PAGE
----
The Outdoor Layering System Explained

Adam Warrington5 min readWalking

The theory behind the layering system is that several thin layers of clothing will trap heat far more efficiently than fewer thick layers; keeping you warmer. Layering allows you to make quick adjustments based on changes in the weather and your activity levels, leaving you feeling warm, dry and comfortable. If you are feeling cold, add a layer, if you feel hot, take a layer off, it's as simple as that.

Traditionally the layering system has been explained as a 3-stage concept as we demonstrate in the illustration below. However, you can adapt the process to suit your individual needs and varying climates by adding as many layers as you like.

How It Works

Layering works by trapping warm air between each layer of clothing. This forms a microclimate that surrounds your body to keep you warm. Breathable fabrics also transport perspiration away from the skin, allowing it to breathe so you remain dry and comfortable.

A visual explanation of how layering clothing retains heat

Moisture transportation occurs because everything in nature moves toward equilibrium. Hot air moves toward cooler regions and moisture moves toward drier areas. Therefore, moisture with a higher concentration of heat and humidity (such as that generated in a jacket when exercising) will move towards an area of lower concentration/lower temperature (outside the jacket).

Let’s explore each layer in more detail…

The Baselayer: Moisture Management

The baselayer is the foundation of any successful layering system. It carries sole responsibility for transporting moisture away from the skin; dispersing it through the fabric to the next layer. This transportation allows the body to stay cool when exercising and prevents a chill when resting. Merino wool, polyester and polypropylene make up technical base layers, each having their advantages and performing far better than standard cotton which holds perspiration, causing you to feel cold and clammy when resting.

A man wearing a lightweight baselayer during an outdoor hike

Polypropylene wicks moisture from the skin the fastest but needs to be close fitting to work properly. It’s extremely lightweight and works best for high exertion activities or if you sweat a lot.

Polyester is a good all-rounder but tends to hold onto odours unless other anti-microbial fibres are added to the blend. It’s good for day hikes or activities where you can wash it afterwards.

Merino wool is a great insulator, keeping you warm in colder, exposed conditions. Merino wool is also naturally anti-microbial and wicks moisture away well, making it a great choice for longer expeditions where you need to travel light and can't wash your kit regularly. As it’s a natural product made from sheep’s wool, it’s also more sustainable than its counterparts.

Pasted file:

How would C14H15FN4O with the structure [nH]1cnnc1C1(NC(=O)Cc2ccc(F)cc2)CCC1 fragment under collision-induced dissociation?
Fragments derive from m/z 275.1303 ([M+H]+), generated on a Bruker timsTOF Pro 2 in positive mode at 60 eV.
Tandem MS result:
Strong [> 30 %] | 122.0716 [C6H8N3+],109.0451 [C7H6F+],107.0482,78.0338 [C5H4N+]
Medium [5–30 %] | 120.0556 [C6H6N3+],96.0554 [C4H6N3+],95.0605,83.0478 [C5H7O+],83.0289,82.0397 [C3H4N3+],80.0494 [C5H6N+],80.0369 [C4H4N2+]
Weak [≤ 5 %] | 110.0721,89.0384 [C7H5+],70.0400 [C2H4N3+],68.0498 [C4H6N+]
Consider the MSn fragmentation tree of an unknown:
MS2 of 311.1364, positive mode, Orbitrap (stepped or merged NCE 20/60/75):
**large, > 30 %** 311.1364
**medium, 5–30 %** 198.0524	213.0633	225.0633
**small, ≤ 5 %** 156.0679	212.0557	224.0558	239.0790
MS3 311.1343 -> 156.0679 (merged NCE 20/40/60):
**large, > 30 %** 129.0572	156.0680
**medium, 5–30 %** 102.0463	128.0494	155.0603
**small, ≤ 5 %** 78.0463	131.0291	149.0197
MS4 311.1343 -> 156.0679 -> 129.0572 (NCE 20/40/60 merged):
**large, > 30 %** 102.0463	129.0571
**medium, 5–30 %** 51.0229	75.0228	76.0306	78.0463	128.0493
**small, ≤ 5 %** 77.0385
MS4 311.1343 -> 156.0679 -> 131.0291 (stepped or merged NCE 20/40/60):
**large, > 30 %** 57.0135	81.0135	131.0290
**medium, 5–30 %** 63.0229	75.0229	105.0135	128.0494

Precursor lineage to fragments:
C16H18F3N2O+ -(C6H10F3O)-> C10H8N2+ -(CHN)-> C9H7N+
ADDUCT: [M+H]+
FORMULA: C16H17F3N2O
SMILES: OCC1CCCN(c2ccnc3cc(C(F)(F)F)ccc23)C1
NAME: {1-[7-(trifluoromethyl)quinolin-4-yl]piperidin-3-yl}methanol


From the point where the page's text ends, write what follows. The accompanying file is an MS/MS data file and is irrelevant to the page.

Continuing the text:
The Midlayer: Insulation & Warmth

The midlayer works as an extension of the baselayer. It continues the transportation of moisture from the undergarments and provides further insulation to help body heat. It can take the form of both lightweight and midweight fleece layers, or low profile insulated jackets in more adverse conditions.

A man wearing a lightweight midlayer during an outdoor hike

Lightweight fleece layers often come in half or quarter-zip style and are made from thin, stretchy fabric that aids your freedom of movement on the hill or trail. They prioritise breathability and cope well with fast-paced hikes and mountain ascents.

Midweight fleeces are thicker and more insulating than their lighter cousins. Their soft and comfy fabrics are ideal for cold days where you’re less active, such as casual walks and setting up camp.

Insulated jackets are best suited to the coldest days. They contain either synthetic or down insulation which traps your body’s heat. Insulated jackets come in a range of thickness options, but you should opt for a low-bulk one that will fit comfortably underneath an outer layer for use as a midlayer in your outdoor layering system.

The Outer Layer: Weather Shield

The outer layer or shell is your principal barrier from the weather. It should allow air to circulate and permit moisture to escape. For dry conditions, a breathable, wind and water-resistant softshell is generally sufficient. When there is a chance of rain, a waterproof rain jacket made in a breathable and waterproof fabric such as GORE-TEX® is essential.

Softshell jackets are made from stretchy, breathable fabric that is coated with a Durable Water Repellent (DWR). This helps them protect you from light, brief showers.

Waterproof jackets are better equipped to deal with rain that’s here to stay. They are made up of two to three layers depending on their quality and waterproof performance. As well as a DWR coating, a waterproof jacket also has a waterproof membrane that shields you from external moisture while allowing water vapour exit from inside the jacket.

Quick Tip

It is vital to ensure that each layer you wear is breathable, so moisture can travel between the layers and escape through the outer shell. If moisture becomes trapped before it can move away from the body, it will cool down and cause a chill. Remember to choose a baselayer made from a performance fabric that wicks perspiration away from your skin to the other layers – sometimes old cotton t-shirts don't cut it.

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Adam is a lover of the outdoors who’s recently moved back to rural Lancashire after living in the urban confines of Leeds for the past few years. His favourite pastimes include cooking, playing countless sports to a barely acceptable standard and exploring the local countryside with his dog, Chip.

When the weather gets in the way, Adam can be found at home watching films & TV and listening to music. If he’s not there, he’ll be in the pub down the road.  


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